American Journal of Kidney Diseases report highlights need for more resources
February 6, 2019, New York, NY – A new article published today in the American Journal of Kidney Diseases(AJKD) that compared the mortality rate between dialysis patients and patients with several types of solid-organ cancers points to the need for innovations to improve survival on dialysis therapy.
The scientists evaluated a broad, population-based cohort in Canada and determined that men treated with dialysis had worse adjusted 5-year survival than men with prostate or colorectal cancers and women on dialysis had worse adjusted 5-year survival than women with breast or colorectal cancers.
“These results highlight the need to develop new approaches to improve survival on dialysis therapy and can be used to aid advance care planning for elderly patients beginning treatment with maintenance dialysis,” said one of the authors Gregory A. Knoll, MD, MSc, of The Ottawa Hospital and the University of Ottawa in Ontario, Canada.
“Cancer research has resulted in many therapeutic advances over the last two decades, but, unfortunately, there have been relatively few treatment breakthroughs in kidney disease over the study period,” said the National Kidney Foundation’s Chief Medical Officer, Joseph Vassalotti, MD. “The National Kidney Foundation seeks to advance the care for people with kidney disease through innovation, research, health policy and education.”
“Although mortality on dialysis remains unacceptably high, there is cause for optimism in the fact that the death rate in U.S. dialysis patients decreased by 25 percent from 2001-2015,” said NKF’s Chief Scientific Officer Kerry Willis, PhD.
This study underscores the importance of supporting more quality research in dialysis that can lead to improvements in how to deliver this life-saving treatment both to extend the life expectancy and improve the quality of life for people requiring dialysis. It is also important to help dialysis patients maximize their overall health through enhanced education and support.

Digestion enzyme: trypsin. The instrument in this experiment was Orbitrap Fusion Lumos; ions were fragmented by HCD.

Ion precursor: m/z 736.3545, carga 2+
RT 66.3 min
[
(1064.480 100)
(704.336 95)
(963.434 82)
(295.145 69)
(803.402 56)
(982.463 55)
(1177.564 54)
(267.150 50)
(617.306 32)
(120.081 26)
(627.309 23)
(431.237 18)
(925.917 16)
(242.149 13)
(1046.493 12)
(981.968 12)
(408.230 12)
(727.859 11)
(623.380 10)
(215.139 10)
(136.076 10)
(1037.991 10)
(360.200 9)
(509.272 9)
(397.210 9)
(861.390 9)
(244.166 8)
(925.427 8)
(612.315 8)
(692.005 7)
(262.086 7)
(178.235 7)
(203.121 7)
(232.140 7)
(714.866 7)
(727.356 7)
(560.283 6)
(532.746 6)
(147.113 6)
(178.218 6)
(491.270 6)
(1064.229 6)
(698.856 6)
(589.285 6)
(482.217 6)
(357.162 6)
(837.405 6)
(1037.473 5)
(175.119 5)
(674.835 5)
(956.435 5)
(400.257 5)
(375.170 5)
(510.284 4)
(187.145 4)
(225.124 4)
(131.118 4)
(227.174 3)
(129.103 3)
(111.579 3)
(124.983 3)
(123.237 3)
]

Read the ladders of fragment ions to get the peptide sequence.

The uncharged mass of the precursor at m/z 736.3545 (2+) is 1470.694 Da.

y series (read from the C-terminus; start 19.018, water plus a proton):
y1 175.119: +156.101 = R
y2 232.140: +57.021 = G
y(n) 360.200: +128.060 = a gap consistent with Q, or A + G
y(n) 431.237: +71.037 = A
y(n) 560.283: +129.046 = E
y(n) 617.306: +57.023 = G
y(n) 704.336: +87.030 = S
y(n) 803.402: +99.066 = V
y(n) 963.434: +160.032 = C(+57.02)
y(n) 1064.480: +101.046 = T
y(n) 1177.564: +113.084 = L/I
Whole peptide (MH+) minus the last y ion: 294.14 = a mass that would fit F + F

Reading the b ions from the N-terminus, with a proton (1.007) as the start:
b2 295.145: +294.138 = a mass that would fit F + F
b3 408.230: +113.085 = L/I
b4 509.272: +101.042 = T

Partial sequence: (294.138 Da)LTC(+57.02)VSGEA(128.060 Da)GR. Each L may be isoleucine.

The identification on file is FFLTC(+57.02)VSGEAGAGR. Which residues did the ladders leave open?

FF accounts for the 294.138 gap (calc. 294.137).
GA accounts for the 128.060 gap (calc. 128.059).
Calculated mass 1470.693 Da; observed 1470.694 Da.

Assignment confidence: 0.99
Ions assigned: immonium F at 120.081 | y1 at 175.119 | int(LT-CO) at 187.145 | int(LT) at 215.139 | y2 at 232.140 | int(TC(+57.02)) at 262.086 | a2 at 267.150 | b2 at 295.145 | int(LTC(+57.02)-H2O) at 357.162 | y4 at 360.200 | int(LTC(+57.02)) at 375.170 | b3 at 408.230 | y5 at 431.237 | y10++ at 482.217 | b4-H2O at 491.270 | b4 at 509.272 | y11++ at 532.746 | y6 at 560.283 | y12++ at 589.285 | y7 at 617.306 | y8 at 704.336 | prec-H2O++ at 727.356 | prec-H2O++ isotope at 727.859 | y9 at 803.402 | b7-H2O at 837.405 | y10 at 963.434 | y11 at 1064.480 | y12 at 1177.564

“We hope that this study will stimulate more research and new innovations to improve outcomes and increase the life expectancy for people needing dialysis,” Dr. Knoll said.
Nearly 680,000 Americans have irreversible kidney failure, or end-stage renal disease (ESRD), and need dialysis or a kidney transplant to survive. Over 475,000 ESRD patients receive dialysis at least 3 times per week to replace kidney function. 121,000 people started ESRD treatment in 2014, of which 118,000 started dialysis.
The article, “Mortality in Incident Maintenance Dialysis Patients Versus Incident Solid Organ Cancer Patients: A Population-Based Cohort” will be available at https://www.ajkd.org/article/S0272-6386(18)31126-0/fulltext. Authors Naylor, Dr. Kim, McArthur, Dr. Garg, and McCallum are affiliated with ICES, London, Ontario; Naylor is also affiliated with the Institute of Health Policy, Management, and Evaluation; Dr. Kim is also affiliated with Division of Nephrology, University Health Network, University of Toronto; Dr. Garg is also affiliated with the Division of Nephrology and the Department of Epidemiology and Biostatistics, Western University, London, Ontario; and Dr. Knoll is affiliated with the Division of Nephrology, Department of Medicine, University of Ottawa and The Ottawa Hospital and the Kidney Research Centre and Clinical Epidemiology Program, Ottawa Hospital Research Institute, Ottawa, Ontario, Canada.
About the American Journal of Kidney Diseases
The American Journal of Kidney Diseases (AJKD), the official journal of the National Kidney Foundation, is recognized worldwide as a leading source of information devoted to clinical nephrology practice and clinical research. Articles selected for publication in AJKD must adhere to rigorous standards, supporting the journal's goal to communicate important new information in clinical nephrology in a way that strengthens knowledge and helps physicians to provide their patients with the highest standard of care.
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In the United States 30 million adults are estimated to have chronic kidney disease—and most aren’t aware of it. 1 in 3 American adults are at risk for chronic kidney disease. Risk factors for kidney disease include diabetes, high blood pressure, heart disease, obesity and family history. People of African American, Hispanic, Native American, Asian or Pacific Islander descent are at increased risk for developing the disease. African Americans are 3 times more likely than Whites, and Hispanics are nearly 1.5 times more likely than non-Hispanics to develop end stage renal disease (kidney failure).
The National Kidney Foundation (NKF) is the largest, most comprehensive, and longstanding patient-centric organization dedicated to the awareness, prevention, and treatment of kidney disease in the U.S. For more information about NKF, visit www.kidney.org.